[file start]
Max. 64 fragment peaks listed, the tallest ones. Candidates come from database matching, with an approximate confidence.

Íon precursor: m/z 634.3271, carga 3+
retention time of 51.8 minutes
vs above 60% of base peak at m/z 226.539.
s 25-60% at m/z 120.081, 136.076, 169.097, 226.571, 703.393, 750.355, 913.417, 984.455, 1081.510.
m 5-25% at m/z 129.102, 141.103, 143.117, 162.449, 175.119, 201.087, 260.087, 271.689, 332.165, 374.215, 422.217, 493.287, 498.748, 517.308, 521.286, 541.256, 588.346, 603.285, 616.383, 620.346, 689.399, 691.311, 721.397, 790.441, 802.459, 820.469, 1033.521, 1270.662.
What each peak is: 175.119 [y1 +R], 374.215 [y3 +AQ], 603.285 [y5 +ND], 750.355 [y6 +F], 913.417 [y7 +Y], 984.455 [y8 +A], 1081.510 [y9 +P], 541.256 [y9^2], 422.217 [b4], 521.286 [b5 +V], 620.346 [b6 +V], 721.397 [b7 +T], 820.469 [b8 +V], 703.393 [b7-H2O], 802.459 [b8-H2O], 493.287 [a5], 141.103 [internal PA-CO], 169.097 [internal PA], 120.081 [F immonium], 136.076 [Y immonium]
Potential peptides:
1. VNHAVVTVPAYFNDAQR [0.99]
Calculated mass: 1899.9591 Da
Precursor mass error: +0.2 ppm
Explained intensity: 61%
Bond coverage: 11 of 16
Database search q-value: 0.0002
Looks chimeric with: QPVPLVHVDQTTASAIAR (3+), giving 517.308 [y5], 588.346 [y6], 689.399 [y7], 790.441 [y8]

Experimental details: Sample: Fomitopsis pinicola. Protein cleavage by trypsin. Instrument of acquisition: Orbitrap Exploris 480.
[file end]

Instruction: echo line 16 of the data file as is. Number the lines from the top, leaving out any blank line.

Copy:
Experimental details: Sample: Fomitopsis pinicola. Protein cleavage by trypsin. Instrument of acquisition: Orbitrap Exploris 480.